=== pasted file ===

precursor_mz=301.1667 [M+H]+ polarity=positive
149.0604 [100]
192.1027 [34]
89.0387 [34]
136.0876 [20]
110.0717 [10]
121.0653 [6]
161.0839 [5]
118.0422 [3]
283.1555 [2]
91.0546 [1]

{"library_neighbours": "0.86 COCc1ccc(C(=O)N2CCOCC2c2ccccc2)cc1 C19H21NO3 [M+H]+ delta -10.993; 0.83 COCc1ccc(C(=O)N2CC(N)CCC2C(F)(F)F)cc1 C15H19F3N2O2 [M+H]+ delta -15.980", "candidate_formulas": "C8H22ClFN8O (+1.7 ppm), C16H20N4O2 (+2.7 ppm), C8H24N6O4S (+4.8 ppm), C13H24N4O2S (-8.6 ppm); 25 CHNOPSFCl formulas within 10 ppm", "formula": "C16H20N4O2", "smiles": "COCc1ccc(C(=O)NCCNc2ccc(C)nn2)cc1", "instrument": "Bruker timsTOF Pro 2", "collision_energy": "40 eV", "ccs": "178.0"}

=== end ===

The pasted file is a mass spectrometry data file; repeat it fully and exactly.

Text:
precursor_mz=301.1667 [M+H]+ polarity=positive
149.0604 [100]
192.1027 [34]
89.0387 [34]
136.0876 [20]
110.0717 [10]
121.0653 [6]
161.0839 [5]
118.0422 [3]
283.1555 [2]
91.0546 [1]

{"library_neighbours": "0.86 COCc1ccc(C(=O)N2CCOCC2c2ccccc2)cc1 C19H21NO3 [M+H]+ delta -10.993; 0.83 COCc1ccc(C(=O)N2CC(N)CCC2C(F)(F)F)cc1 C15H19F3N2O2 [M+H]+ delta -15.980", "candidate_formulas": "C8H22ClFN8O (+1.7 ppm), C16H20N4O2 (+2.7 ppm), C8H24N6O4S (+4.8 ppm), C13H24N4O2S (-8.6 ppm); 25 CHNOPSFCl formulas within 10 ppm", "formula": "C16H20N4O2", "smiles": "COCc1ccc(C(=O)NCCNc2ccc(C)nn2)cc1", "instrument": "Bruker timsTOF Pro 2", "collision_energy": "40 eV", "ccs": "178.0"}